All Joy be Thine

Composer: Sanderson Wilfrid

Instruments: Voice Piano

Tags: Song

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Wilfrid Ernest Sanderson FRCO LRAM (23 December 1878 – 10 December 1935) was a composer and organist based in Doncaster.
Sanderson was born in Ipswich. His father was Revd. Thomas Sanderson, a Wesleyan Methodist minister, born in Warrington in 1848. Wilfrid was one of eight children. His mother was Emily, born in Liverpool in 1848. Wilfrid was educated at St. Dunstan's College, Catford, and the City of London School.
He studied organ under Frederick Bridge as pupil and later assistant organist at Westminster Abbey from 1895 - 1904. During this time, Wilfrid was present in the organ loft during Queen Victoria's funeral and memorial service held on 2 February 1901. He also sang tenor in the Westminster Abbey choir for the coronation of their Majesties King Edward VII and Queen Alexandra on 26 June 1902.
His musical studies gained him the Mus.Bac (Dunelm), FRCO and LRAM. His early appointments were: church organist at St Stephen's, Walthamstow (1895 at the age of seventeen); organist at All Hallows', Southwark (1897); organist at St James's, West Hampstead (1899-1904). In 1904 he married Mary Elizabeth Petch and moved to Doncaster where he became organist of Doncaster Parish Church until 1923. He was also conductor of the Doncaster Musical Society (1911-1924) and of the Doncaster Amateur Operatic Society (1909-1924).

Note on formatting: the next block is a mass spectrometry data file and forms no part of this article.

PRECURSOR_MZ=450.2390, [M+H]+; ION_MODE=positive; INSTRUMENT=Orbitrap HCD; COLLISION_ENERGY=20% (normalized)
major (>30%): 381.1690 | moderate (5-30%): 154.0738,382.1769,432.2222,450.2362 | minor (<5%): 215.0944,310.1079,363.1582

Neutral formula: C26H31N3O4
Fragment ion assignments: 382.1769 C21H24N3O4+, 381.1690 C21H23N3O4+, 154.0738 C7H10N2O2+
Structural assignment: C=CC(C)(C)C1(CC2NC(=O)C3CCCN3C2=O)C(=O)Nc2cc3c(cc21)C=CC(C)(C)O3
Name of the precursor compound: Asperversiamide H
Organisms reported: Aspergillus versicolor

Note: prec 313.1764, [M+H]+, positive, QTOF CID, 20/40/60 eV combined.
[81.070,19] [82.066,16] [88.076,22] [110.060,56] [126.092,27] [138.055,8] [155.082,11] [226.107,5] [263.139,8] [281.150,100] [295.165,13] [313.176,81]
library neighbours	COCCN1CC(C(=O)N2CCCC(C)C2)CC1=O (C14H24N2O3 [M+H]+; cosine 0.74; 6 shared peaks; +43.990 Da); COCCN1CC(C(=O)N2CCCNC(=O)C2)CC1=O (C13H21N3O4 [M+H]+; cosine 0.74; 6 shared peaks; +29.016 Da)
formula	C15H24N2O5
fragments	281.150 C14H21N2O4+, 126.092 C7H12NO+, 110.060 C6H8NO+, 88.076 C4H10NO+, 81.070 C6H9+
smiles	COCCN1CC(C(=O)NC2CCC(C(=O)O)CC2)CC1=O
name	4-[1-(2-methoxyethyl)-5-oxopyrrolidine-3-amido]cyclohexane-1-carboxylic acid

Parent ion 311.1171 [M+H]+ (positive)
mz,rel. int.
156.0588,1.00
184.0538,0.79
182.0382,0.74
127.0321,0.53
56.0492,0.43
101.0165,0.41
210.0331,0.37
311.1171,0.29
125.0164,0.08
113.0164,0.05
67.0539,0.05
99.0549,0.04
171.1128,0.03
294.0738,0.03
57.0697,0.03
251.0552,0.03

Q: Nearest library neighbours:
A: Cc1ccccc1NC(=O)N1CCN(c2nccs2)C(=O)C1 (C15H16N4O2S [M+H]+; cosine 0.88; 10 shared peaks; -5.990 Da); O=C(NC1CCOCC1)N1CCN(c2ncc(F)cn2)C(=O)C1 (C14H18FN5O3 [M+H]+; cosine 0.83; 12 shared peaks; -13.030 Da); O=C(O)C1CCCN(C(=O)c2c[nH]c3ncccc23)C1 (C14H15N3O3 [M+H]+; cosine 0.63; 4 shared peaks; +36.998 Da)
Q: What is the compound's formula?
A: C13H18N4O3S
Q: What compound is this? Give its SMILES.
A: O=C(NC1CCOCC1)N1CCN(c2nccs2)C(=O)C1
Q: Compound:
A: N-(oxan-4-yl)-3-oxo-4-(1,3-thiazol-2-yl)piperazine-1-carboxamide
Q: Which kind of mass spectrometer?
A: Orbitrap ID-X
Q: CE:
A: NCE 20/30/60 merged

During the Great War he served as a senior clerk with the Ministry of Works. He moved his family south to Egham, and after the war moved to Nutfield in Surrey. He became an examiner for Trinity College of Music in 1924 and until his death.
He died in Nutfield, Surrey in 1935 from typhoid, the result of eating contaminated oysters. He left a son Wilfrid Guy Sanderson (who was later to become Anglican Bishop of Plymouth) and a daughter Elizabeth.
He wrote around 170 songs, and also some pieces for piano and organ. His many ballards became well known throughout the British Isles. He worked with a number of lyricists including Frederic Weatherly KC, Helen Taylor, Edward Teschemacher, P.J. O'Reilly, Lancelot Cayley Shadwell and P. H. B. Lyon. His songs were often performed at the popular Saturday afternoon concerts at the Royal Albert Hall, presented by Arthur Boosey & Co. They were also performed at the Promenade Concerts, organised by Sir Henry Wood. Sheet music sales of his most successful song, "Until" (1910) sold more than a million copies. It is said that his song "Drake Goes West" (1910) was the first song ever to be broadcast on wireless radio by the BBC.